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Increases in Undergraduate Debt 2003/2004 to 2011/2012

10 Jan

Increases in Undergraduate Debt 2003/2004 to 2011/2012

 

My holiday visit with in-laws included less discussion of politics this year for obvious reasons but I did have a brief discussion on student debt with one relative.   His view of the issue is that since his generation paid for their college no additional cost subsidies are needed. My concern is that the recent increases in costs are having substantial adverse impacts on the current cohort of students.

 

I am planning several more posts on college costs and their economic and impacts.   This post looks at the trend growth of student debt between the 2003/2004 and the 2011/2012 academic years.

 

The Data: The source of data for this study is the NSPAS database. I was able to access the data from the NCES Power Statistics Portal.

 

https://nces.ed.gov/datalab/index.aspx

 

My variable of interest in this post is cumulative amount borrowed in the undergraduate years by people receiving a bachelor’s degree at four-year institutions.   I have presented separate tables for private and public four-year institutions.
Three statistics are presented – Average debt for borrowers, the percent of students who borrowed, and the percent of students who borrowed more than $25,000.

 

The data does not include information on borrowing by parents through the PLUS program.

 

Statistical Results:

 

The statistics describing change in cumulative student debt are presented in the table below.

 

Cumulative Under Graduate Student Debt at Four-Year Institutions

2004 to 2012

Bachelors Degree Four-Year Public
2003/2004 2011/2012 Diff. % Diff.
Average Debt for Borrowers $11,958 $18,845 $6,887 57.6%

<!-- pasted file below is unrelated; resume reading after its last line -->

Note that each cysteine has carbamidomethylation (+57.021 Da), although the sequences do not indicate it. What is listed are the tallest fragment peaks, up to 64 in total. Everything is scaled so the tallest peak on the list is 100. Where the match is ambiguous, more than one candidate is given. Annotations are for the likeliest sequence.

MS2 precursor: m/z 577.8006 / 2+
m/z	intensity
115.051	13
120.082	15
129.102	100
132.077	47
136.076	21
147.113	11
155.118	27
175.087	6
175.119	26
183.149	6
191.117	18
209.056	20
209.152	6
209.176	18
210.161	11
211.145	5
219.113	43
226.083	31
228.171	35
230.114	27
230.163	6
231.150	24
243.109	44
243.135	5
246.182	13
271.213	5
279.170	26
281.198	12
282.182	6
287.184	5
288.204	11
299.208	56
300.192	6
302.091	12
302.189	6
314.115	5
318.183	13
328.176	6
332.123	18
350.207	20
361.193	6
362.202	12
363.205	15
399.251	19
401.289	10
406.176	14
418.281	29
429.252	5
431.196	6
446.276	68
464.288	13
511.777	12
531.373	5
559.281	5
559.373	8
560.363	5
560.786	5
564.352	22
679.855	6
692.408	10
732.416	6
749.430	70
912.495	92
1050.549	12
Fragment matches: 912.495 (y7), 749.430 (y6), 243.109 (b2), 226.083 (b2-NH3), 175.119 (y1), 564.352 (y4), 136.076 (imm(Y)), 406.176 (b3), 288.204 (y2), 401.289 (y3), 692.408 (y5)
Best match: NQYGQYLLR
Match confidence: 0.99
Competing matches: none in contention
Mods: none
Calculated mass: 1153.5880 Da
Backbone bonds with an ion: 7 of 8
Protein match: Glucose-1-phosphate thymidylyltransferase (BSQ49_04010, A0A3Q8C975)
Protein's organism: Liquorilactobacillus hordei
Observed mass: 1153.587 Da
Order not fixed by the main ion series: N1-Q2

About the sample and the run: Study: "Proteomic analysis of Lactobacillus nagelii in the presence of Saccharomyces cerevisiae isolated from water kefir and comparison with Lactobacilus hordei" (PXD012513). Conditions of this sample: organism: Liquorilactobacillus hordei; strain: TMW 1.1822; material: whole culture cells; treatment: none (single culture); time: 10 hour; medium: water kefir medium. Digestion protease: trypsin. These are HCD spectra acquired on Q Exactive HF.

% of Students who Borrowed 56.6 63.5 6.9 12.1%
% of Students with debt greater than $25,000 5.3 16.9 11.6 218.7%
Bachelors Degree Four-Year Private
2003/2004 2011/2012 Difference % Diff
Average Debt for Borrowers 14,536 22,962 $8,426 58.0%
% of Students who Borrowed 66.9 69.1 2.2 3.3%
% of Students with debt greater than $25,000 9.6 22.9 13.3 138.0%
Both Public and Private Four-Year Programs
Average Debt for Borrowers 12,876 20,163 $7,287 56.6%
% of Students who Borrowed 60.8 65.2 4.4 7.2%
% of Students with debt greater than $25,000 6.8 18.7 11.9 176.4%

 

 

Summary of Statistical Results:

 

The growth of cumulative student debt among people receiving a bachelor’s degree from a four-year institution was tremendous during this brief eight-year period.

 

 

Total debt incurred by student borrowers receiving a bachelor’s degree rose by around 57% over this eight year period.

 

The proportion of undergraduate bachelor degree students incurring debt rose by 6.9 percentage points at public institutions and 2.2 percentage points at private institutions.

 

The proportion of undergraduate bachelor degree students incurring more than $25,000 in debt went from 5.3% to 16.9 percent for students at public schools and from 9.6 percent to 22.9 percent for students at private institutions.

 

Other Student Debt Trends

 

These issues will be addressed in future posts.

 

The expansion of PLUS loans to parents:

 

Increases in the use of private debt:

 

Changes in debt incurred by graduate students:

 

Changes in the number of students with excessive levels of student debt:

 

 

Economic Financial and Social Implications:

 

 

Economic issues related to the increase in student debt include – (1) A decision by many young people to live with parents and delays in starting a family, (2) a decision to delay home purchases, (3) the choice between a 30-year and 15-year mortgage, and (4) a decision to delay placing funds in a 401(k) plan.

 

Many older financial experts do not agree with the decision by many in the current generation to delay home purchases and delay saving for retirement.

 

My view is that the older generation is not in fully touch with the economic realities facing many in the millennial generation from the explosion in student debt occurring over a mere eight years.

 

I am planning a lot more empirical work on this issue.

 

PREVIOUS WORK:

 

Some of my previous work examines proposal to provide financial relief to some debtors who get over their head in debt. Here are some examples:

 

 

Seven Ways to Provide Debt Relief:

http://betterworldpolicies.blogspot.com/2016/09/seven-ways-to-provide-student-debt.html

 

Is IBR the best way to provide student loan debt relief:

http://betterworldpolicies.blogspot.com/2016/09/is-ibr-best-way-to-provide-student-loan_8.html

 

 

In addition, I have a short book on Kindle on managing debt and the impact of debt on lifetime savings.

 

The Nine Essays on Debt and Your Retirement:

http://amzn.to/2iYe1iV

 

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